Unionize Goldman Sachs. I do not say this to be cheeky. I do not say this ironically, nor with a winking sneer. I do not say it as a fantastical absurdity. In fact, if the employees of Goldman Sachs were as smart as they think they are, they would have unionized a long time ago.
Last week, the beleaguered first-year analysts of the fancy investment bank made news when they circulated a slide deck and survey complaining of 100-hour work weeks and inhumane working conditions that are destroying their mental and physical health. Such stories crop up regularly, and reflect the fact that even the most prestigious Wall Street banks tend to operate exactly like the most prestigious college fraternities, complete with hazing rituals and fanatic demands for loyalty in exchange for the promise of being served by future generations of slavish recruits. This sort of built-in mistreatment makes perfect capitalist sense. It selects for the people willing to endure any outrage in order to get rich, and simultaneously inculcates in them a feeling that they have ?“earned” their riches because of what they endured. The way these pathetic young Ivy League try-hards are treated is indefensible on human rights grounds, but then again, if they cared very much about human rights, they wouldn’t be working on Wall Street in the first place.
Yes, a union could mitigate these abusive working conditions. But that is only a secondary reason for these budding masters of the universe to organize. Goldman Sachs is the pinnacle of high finance, the place with the strongest reputation for controlling every nuance of the economic world. Yet, incredibly, in the past 150 years, none of its employees have realized the basic truth that bargaining collectively with your coworkers will always get you more, in aggregate, than bargaining alone. The bankers who work for Goldman have been leaving money on the table every single year because they do not have the leverage inherent with being able to negotiate together as a single group?—?the only leverage that allows the labor force of any employer, even a Wall Street bank, to extract the maximum possible share of the proceeds of a business. You would think that they would have learned this rudimentary fact during their early days at Harvard Business School, but apparently their ignorance is the price they pay for going to a school that considers labor only a cost to be controlled, rather than an identity that encompasses almost everyone.
I do not need a red-faced banker in a fleece vest to condescendingly explain to me why Goldman Sachs has never unionized despite the overwhelming logical case for doing so. I’m quite sure I can recite their explanations already: ?“We’re paid a lot, unions aren’t for us.” ?“There are a thousand people who would love to have my job.” ?“I can make a ton of money by rising up through the current system.” ?“I plan to run this place one day.” All that I hear in these excuses is a business that benefits greatly from the fact that it has successfully indoctrinated its employees to believe that they are not labor. Congratulations, Wall Street! Over the past century the management and shareholder classes of Wall Street banks have reaped countless billions of dollars in profit for themselves that they would have had to distribute to their employees, had those employees had the power of collective bargaining. Instead, each of those employees were convinced that they were the superstars, and would eventually win this race to the top, and that joining with their coworkers would only hold them back. Mathematics tells us that for the vast majority of employees, this belief is untrue. And yet it persists, because believing otherwise would make you a traitor to capitalism (even though it would also make your salary higher). It’s sad, really.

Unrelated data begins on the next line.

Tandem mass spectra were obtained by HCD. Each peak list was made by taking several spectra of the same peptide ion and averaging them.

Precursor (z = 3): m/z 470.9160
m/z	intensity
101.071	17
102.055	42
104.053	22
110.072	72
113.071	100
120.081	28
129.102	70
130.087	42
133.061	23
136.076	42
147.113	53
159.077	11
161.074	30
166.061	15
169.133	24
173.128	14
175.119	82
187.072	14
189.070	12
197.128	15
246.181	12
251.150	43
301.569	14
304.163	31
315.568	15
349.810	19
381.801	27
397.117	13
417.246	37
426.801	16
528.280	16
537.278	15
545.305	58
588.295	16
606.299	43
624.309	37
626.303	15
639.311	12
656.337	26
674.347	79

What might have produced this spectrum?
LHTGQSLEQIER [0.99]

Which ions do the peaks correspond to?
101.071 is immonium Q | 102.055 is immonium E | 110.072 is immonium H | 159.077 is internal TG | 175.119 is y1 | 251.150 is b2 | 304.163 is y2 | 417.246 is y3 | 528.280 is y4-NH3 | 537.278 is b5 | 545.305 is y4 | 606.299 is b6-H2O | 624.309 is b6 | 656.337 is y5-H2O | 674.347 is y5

Goldman Sachs, and the entire class of well-paid, competitive white collar jobs like it, represents the purest distillation of the lie that American businesses have gotten millions of workers to swallow for decades: that solidarity is the enemy of success, and the key to winning is to compete with your fellow workers, and defeat them in a cutthroat battle for advancement. Suffer through these 100-hour weeks now, and live like a Senior VP one day in the future! Corporate America has pulled off this con by waving around the particulars of a job (Good salary! Free meals! Expense account!) to argue that it is not like regular jobs, while concealing the unavoidable structural reasons why it is, indeed, subject to the same basic dynamics as other jobs, in which the workers always benefit by being able to exercise collective power.
Many in the labor movement will say: Fuck ?‘em. Who cares if Goldman Sachs people aren’t smart enough to organize? The reason why this matters is not that these bankers will starve without a union?—?it is that part of building a truly powerful labor movement is getting everyone into that movement. In the sort of coherent, well-functioning labor movement that America desperately needs, the dues money would flow not just from workers on the bottom, but from those on the top. It can then be directed towards the area of greatest need. You get the dues money from the bankers, and use it to organize the janitors. Everyone is in it together. Let the peons of Wall Street turn their allegiance away from the owners and towards their fellow working people. That’s how a strong labor movement should work.
Brothers and sisters of Goldman Sachs: join us! You have nothing to lose except your goofy fleece vests, execrable work hours, and lack of a union wage premium. And we’ll even let you keep the vests. Union democracy is real.
This blog originally appeared at In These Times on March 23, 2021. Reprinted with permission.
About the Author: Hamilton Nolan is a labor reporter for In These Times. He has spent the past decade writing about labor and politics for Gawker, Splinter, The Guardian, and elsewhere.